Aims/hypothesis: The aim of this study was to investigate whether small doses of intense exercise before each main meal ('exercise snacks') would result in better blood glucose control than a single bout of prolonged, continuous, moderate-intensity exercise in individuals with insulin resistance.
Methods: Nine individuals completed three exercise interventions in randomised order. Measures were recorded across 3 days with exercise performed on the middle day, as either: (1) traditional continuous exercise (CONT), comprising 30 min moderate-intensity (60% of maximal heart rate [HRmax]) incline walking before dinner; (2) exercise snacking (ES), consisting of 6 × 1 min intense (90% HRmax) incline walking intervals 30 min before each meal; or (3) composite exercise snacking (CES), encompassing 6 × 1 min intervals alternating between walking and resistance-based exercise, 30 min before meals. Meal timing and composition were controlled within participants for exercise interventions.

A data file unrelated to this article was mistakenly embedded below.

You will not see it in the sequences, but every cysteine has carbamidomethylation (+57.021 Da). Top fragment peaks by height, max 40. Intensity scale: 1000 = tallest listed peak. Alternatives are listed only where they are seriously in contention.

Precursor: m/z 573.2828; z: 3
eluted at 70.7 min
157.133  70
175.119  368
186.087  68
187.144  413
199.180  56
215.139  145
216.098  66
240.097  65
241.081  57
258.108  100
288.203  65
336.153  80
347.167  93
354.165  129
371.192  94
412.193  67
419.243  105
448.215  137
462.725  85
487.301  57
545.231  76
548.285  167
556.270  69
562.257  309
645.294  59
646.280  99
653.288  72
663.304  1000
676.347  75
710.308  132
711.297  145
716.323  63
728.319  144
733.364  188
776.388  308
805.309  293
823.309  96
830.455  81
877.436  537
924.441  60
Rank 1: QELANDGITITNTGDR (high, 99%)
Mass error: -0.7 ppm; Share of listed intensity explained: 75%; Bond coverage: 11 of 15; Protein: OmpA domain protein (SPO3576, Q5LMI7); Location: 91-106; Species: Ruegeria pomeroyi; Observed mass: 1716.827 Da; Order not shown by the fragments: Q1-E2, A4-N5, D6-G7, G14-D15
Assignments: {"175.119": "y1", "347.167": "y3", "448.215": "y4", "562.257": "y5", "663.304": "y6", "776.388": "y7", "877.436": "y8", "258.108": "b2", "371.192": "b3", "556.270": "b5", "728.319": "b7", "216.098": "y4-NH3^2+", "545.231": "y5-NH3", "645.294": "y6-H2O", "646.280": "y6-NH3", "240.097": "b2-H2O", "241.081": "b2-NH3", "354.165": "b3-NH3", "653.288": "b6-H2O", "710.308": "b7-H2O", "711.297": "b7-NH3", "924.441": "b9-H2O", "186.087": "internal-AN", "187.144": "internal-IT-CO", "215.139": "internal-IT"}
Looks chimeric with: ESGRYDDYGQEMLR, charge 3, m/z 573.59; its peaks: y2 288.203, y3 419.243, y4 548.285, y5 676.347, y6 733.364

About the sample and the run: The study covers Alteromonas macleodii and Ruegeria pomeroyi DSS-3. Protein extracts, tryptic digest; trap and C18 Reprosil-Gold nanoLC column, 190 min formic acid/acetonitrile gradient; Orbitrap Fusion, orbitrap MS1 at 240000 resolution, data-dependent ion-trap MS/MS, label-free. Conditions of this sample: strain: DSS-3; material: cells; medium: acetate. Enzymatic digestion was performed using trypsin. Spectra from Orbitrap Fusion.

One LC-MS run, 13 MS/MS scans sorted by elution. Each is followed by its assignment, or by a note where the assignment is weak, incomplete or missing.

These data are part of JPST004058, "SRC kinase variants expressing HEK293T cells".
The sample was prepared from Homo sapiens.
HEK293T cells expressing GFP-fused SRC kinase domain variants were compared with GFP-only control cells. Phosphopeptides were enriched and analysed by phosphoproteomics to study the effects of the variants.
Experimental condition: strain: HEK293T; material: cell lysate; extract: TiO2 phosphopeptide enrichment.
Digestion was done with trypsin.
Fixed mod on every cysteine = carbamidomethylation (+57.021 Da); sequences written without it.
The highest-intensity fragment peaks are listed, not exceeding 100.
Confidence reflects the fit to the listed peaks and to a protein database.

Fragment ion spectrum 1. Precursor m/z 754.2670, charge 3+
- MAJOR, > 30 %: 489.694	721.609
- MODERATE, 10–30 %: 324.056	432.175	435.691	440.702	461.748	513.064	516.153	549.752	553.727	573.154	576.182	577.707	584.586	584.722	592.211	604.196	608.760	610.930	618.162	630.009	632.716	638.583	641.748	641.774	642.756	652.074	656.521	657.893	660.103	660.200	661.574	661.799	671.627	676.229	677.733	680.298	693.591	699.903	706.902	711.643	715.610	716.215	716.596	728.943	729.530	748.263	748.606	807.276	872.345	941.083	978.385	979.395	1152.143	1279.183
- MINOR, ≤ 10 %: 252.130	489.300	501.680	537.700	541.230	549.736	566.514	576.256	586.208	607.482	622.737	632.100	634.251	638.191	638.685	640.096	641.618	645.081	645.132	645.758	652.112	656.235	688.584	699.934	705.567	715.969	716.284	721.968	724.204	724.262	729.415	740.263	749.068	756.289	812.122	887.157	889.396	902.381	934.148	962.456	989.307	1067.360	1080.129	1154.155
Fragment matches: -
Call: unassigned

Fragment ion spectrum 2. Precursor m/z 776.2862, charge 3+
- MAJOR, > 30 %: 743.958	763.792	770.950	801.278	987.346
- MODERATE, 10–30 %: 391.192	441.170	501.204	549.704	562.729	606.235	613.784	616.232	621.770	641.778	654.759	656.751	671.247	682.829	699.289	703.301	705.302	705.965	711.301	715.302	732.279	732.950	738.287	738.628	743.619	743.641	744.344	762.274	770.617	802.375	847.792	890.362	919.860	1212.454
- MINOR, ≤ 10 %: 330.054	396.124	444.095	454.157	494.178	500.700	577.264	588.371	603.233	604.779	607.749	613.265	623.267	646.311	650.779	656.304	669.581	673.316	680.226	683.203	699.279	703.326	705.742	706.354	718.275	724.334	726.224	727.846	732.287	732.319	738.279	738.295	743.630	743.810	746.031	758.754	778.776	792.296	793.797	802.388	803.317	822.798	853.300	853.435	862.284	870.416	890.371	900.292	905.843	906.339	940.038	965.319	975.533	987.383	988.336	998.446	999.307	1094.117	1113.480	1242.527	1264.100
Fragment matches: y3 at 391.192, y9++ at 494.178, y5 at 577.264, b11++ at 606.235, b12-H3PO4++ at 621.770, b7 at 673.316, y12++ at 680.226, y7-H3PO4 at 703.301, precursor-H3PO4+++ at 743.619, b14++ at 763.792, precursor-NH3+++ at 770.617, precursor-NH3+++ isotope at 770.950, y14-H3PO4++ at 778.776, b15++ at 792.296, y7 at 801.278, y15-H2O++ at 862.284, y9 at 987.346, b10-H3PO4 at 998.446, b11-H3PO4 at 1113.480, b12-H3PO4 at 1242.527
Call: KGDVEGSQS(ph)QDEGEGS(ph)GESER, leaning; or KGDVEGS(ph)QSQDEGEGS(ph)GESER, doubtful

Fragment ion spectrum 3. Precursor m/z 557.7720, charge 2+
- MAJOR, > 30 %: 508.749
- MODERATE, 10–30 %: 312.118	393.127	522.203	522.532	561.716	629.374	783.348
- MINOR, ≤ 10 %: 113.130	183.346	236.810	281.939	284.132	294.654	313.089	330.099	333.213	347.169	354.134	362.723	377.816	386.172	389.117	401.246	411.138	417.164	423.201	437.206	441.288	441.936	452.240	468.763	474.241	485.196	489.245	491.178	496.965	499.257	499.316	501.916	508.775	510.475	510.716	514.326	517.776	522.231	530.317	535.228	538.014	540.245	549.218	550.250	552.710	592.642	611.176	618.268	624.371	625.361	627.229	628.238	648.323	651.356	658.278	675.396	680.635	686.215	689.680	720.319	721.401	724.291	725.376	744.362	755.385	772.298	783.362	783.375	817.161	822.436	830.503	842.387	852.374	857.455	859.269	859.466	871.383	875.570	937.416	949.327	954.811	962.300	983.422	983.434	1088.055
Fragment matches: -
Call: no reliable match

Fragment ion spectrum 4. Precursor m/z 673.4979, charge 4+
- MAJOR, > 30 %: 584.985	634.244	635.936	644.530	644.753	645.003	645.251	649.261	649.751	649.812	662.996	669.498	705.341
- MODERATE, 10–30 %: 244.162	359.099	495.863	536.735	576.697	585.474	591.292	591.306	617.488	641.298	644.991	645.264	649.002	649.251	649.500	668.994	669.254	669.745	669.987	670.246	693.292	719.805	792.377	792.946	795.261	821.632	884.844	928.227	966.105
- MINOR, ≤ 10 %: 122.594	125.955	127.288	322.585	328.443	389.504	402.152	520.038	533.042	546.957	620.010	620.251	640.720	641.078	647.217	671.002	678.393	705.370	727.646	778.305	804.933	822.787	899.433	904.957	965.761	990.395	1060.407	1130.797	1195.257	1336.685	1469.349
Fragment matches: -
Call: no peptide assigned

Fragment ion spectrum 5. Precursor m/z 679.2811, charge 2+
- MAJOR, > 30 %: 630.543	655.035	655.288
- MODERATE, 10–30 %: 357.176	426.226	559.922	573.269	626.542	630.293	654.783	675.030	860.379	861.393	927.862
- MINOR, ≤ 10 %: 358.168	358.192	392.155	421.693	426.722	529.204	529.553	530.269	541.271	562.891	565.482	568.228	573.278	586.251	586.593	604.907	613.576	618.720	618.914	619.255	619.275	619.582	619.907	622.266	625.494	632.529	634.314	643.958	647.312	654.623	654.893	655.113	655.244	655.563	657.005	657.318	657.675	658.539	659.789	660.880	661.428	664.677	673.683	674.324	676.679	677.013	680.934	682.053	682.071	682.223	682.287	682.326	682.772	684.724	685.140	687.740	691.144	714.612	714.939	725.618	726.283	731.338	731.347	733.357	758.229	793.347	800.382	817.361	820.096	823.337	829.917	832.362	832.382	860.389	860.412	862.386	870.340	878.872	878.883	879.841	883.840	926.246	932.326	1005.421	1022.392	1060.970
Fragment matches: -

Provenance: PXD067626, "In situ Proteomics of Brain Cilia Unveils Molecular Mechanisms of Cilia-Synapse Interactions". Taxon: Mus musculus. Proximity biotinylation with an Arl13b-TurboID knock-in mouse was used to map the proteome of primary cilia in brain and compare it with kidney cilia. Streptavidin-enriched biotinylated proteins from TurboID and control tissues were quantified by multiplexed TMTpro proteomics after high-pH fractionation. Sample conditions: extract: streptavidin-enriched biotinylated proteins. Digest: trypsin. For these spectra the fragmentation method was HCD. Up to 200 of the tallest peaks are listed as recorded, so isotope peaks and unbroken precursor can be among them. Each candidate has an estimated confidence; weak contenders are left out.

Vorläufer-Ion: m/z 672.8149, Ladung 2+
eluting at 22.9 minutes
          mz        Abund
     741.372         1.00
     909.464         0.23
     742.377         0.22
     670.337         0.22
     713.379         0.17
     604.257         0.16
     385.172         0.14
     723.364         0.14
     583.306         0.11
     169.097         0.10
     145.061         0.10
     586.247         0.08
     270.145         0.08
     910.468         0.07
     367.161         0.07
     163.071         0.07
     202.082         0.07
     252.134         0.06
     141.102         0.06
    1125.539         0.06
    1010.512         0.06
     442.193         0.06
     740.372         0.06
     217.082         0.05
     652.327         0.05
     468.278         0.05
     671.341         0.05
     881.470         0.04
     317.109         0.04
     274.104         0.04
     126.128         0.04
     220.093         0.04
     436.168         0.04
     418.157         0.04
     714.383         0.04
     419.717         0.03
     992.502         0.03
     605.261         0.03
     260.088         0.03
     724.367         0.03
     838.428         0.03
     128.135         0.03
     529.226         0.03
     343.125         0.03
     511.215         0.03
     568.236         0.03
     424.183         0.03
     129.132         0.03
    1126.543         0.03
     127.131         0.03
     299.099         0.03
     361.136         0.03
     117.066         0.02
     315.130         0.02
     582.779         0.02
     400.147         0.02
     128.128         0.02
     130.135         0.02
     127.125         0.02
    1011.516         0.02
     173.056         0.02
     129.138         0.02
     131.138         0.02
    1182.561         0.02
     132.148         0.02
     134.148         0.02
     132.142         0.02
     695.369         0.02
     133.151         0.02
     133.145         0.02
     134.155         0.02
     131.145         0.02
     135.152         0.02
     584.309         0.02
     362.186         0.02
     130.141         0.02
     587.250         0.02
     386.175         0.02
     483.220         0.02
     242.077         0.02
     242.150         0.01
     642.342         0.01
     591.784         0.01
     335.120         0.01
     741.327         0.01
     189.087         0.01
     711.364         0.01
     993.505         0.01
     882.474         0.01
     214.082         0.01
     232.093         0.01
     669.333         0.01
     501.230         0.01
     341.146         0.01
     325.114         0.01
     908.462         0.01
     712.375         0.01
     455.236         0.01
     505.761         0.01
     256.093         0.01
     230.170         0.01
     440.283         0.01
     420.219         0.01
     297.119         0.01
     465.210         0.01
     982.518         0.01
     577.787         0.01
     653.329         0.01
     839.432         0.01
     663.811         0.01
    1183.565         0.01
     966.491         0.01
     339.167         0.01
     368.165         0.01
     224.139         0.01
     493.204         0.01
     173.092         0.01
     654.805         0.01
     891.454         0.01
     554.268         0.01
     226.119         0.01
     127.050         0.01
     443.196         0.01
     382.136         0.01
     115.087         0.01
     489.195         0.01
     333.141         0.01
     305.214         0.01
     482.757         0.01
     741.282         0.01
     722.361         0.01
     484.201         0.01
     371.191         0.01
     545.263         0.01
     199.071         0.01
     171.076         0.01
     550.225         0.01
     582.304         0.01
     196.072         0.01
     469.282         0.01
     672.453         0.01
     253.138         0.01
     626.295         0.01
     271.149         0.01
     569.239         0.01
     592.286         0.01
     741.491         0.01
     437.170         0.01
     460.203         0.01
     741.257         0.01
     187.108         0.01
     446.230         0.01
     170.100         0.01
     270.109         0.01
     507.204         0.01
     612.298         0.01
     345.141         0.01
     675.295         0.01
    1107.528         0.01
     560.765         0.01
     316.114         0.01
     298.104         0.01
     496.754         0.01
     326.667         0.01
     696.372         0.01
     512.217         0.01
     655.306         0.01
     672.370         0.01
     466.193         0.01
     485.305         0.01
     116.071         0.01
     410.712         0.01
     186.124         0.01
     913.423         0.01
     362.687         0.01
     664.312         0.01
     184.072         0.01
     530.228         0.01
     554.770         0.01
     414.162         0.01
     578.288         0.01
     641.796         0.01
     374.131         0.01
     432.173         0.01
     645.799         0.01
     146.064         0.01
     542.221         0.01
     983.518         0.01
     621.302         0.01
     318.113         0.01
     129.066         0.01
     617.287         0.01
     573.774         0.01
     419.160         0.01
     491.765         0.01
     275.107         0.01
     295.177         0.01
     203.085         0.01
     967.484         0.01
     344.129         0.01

Results: ES attenuated mean 3 h postprandial glucose concentration following breakfast (by 1.4 ± 1.5 mmol/l, p = 0.02) but not lunch (0.4 ± 1.0 mmol/l, p = 0.22), and was more effective than CONT following dinner (0.7 ± 1.5 mmol/l below CONT; p = 0.04). ES also reduced 24 h mean glucose concentration by 0.7 ± 0.6 mmol/l (p = 0.01) and this reduction persisted for the subsequent 24 h (lower by 0.6 ± 0.4 mmol/l vs CONT, relative to their baselines; p = 0.01). CES was just as effective as ES (p > 0.05 for all glycaemic variables) at improving glycaemic control.
Conclusions/interpretation: Dosing exercise as brief, intense 'exercise snacks' before main meals is a time-efficient and effective approach to improve glycaemic control in individuals with insulin resistance.